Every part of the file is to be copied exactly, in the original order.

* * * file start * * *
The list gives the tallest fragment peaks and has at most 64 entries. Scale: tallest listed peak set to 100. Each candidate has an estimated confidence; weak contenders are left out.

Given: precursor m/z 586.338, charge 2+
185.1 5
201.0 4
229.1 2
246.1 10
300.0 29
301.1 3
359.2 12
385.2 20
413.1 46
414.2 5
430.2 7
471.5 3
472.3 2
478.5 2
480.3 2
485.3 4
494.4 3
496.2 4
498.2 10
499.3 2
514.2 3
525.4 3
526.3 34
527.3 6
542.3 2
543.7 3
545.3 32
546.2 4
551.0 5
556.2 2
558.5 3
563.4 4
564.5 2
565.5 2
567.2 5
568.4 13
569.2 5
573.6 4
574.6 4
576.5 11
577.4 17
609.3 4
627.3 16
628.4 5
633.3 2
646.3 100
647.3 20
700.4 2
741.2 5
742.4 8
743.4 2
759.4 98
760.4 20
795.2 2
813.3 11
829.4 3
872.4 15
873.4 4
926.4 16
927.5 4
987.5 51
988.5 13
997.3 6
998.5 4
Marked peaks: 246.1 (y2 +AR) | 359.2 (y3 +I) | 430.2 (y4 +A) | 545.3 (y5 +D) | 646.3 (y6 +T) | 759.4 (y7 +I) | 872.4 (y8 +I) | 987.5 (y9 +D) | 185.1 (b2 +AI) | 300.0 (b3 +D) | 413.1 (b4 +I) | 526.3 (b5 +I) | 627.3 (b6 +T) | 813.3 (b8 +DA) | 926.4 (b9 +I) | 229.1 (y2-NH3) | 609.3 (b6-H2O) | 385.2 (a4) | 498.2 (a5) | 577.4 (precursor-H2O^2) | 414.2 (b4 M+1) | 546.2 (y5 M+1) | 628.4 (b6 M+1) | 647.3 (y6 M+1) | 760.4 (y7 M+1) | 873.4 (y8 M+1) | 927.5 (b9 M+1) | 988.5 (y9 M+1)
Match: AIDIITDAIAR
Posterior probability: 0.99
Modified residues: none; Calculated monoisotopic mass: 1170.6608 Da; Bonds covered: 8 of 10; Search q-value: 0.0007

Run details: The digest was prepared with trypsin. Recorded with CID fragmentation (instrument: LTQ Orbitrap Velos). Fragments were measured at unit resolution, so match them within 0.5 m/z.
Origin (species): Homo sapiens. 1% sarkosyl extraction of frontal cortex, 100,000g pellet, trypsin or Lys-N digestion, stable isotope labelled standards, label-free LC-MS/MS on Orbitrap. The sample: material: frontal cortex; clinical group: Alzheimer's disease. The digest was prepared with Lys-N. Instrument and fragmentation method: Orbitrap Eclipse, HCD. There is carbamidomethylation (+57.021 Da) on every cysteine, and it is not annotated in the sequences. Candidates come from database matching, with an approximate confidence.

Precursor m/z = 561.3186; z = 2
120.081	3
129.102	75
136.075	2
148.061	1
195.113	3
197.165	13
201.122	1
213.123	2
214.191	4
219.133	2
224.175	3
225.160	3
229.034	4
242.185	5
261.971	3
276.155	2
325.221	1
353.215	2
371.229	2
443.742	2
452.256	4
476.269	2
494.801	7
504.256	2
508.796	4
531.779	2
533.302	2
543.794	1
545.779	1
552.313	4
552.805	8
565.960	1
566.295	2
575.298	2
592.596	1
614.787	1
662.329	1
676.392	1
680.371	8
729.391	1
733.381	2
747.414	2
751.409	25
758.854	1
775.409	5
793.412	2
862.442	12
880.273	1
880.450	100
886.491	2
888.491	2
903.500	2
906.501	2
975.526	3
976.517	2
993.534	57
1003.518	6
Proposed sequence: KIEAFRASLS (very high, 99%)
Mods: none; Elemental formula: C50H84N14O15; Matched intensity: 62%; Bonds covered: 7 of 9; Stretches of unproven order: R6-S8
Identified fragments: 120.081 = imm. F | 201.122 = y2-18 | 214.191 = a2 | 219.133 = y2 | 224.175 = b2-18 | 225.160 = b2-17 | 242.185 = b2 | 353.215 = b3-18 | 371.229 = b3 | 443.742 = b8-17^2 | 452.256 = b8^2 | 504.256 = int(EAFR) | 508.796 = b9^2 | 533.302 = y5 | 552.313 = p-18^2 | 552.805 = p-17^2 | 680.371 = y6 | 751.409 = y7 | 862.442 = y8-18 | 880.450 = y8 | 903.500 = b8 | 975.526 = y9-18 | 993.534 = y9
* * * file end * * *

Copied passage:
The list gives the tallest fragment peaks and has at most 64 entries. Scale: tallest listed peak set to 100. Each candidate has an estimated confidence; weak contenders are left out.

Given: precursor m/z 586.338, charge 2+
185.1 5
201.0 4
229.1 2
246.1 10
300.0 29
301.1 3
359.2 12
385.2 20
413.1 46
414.2 5
430.2 7
471.5 3
472.3 2
478.5 2
480.3 2
485.3 4
494.4 3
496.2 4
498.2 10
499.3 2
514.2 3
525.4 3
526.3 34
527.3 6
542.3 2
543.7 3
545.3 32
546.2 4
551.0 5
556.2 2
558.5 3
563.4 4
564.5 2
565.5 2
567.2 5
568.4 13
569.2 5
573.6 4
574.6 4
576.5 11
577.4 17
609.3 4
627.3 16
628.4 5
633.3 2
646.3 100
647.3 20
700.4 2
741.2 5
742.4 8
743.4 2
759.4 98
760.4 20
795.2 2
813.3 11
829.4 3
872.4 15
873.4 4
926.4 16
927.5 4
987.5 51
988.5 13
997.3 6
998.5 4
Marked peaks: 246.1 (y2 +AR) | 359.2 (y3 +I) | 430.2 (y4 +A) | 545.3 (y5 +D) | 646.3 (y6 +T) | 759.4 (y7 +I) | 872.4 (y8 +I) | 987.5 (y9 +D) | 185.1 (b2 +AI) | 300.0 (b3 +D) | 413.1 (b4 +I) | 526.3 (b5 +I) | 627.3 (b6 +T) | 813.3 (b8 +DA) | 926.4 (b9 +I) | 229.1 (y2-NH3) | 609.3 (b6-H2O) | 385.2 (a4) | 498.2 (a5) | 577.4 (precursor-H2O^2) | 414.2 (b4 M+1) | 546.2 (y5 M+1) | 628.4 (b6 M+1) | 647.3 (y6 M+1) | 760.4 (y7 M+1) | 873.4 (y8 M+1) | 927.5 (b9 M+1) | 988.5 (y9 M+1)
Match: AIDIITDAIAR
Posterior probability: 0.99
Modified residues: none; Calculated monoisotopic mass: 1170.6608 Da; Bonds covered: 8 of 10; Search q-value: 0.0007

Run details: The digest was prepared with trypsin. Recorded with CID fragmentation (instrument: LTQ Orbitrap Velos). Fragments were measured at unit resolution, so match them within 0.5 m/z.
Origin (species): Homo sapiens. 1% sarkosyl extraction of frontal cortex, 100,000g pellet, trypsin or Lys-N digestion, stable isotope labelled standards, label-free LC-MS/MS on Orbitrap. The sample: material: frontal cortex; clinical group: Alzheimer's disease. The digest was prepared with Lys-N. Instrument and fragmentation method: Orbitrap Eclipse, HCD. There is carbamidomethylation (+57.021 Da) on every cysteine, and it is not annotated in the sequences. Candidates come from database matching, with an approximate confidence.

Precursor m/z = 561.3186; z = 2
120.081	3
129.102	75
136.075	2
148.061	1
195.113	3
197.165	13
201.122	1
213.123	2
214.191	4
219.133	2
224.175	3
225.160	3
229.034	4
242.185	5
261.971	3
276.155	2
325.221	1
353.215	2
371.229	2
443.742	2
452.256	4
476.269	2
494.801	7
504.256	2
508.796	4
531.779	2
533.302	2
543.794	1
545.779	1
552.313	4
552.805	8
565.960	1
566.295	2
575.298	2
592.596	1
614.787	1
662.329	1
676.392	1
680.371	8
729.391	1
733.381	2
747.414	2
751.409	25
758.854	1
775.409	5
793.412	2
862.442	12
880.273	1
880.450	100
886.491	2
888.491	2
903.500	2
906.501	2
975.526	3
976.517	2
993.534	57
1003.518	6
Proposed sequence: KIEAFRASLS (very high, 99%)
Mods: none; Elemental formula: C50H84N14O15; Matched intensity: 62%; Bonds covered: 7 of 9; Stretches of unproven order: R6-S8
Identified fragments: 120.081 = imm. F | 201.122 = y2-18 | 214.191 = a2 | 219.133 = y2 | 224.175 = b2-18 | 225.160 = b2-17 | 242.185 = b2 | 353.215 = b3-18 | 371.229 = b3 | 443.742 = b8-17^2 | 452.256 = b8^2 | 504.256 = int(EAFR) | 508.796 = b9^2 | 533.302 = y5 | 552.313 = p-18^2 | 552.805 = p-17^2 | 680.371 = y6 | 751.409 = y7 | 862.442 = y8-18 | 880.450 = y8 | 903.500 = b8 | 975.526 = y9-18 | 993.534 = y9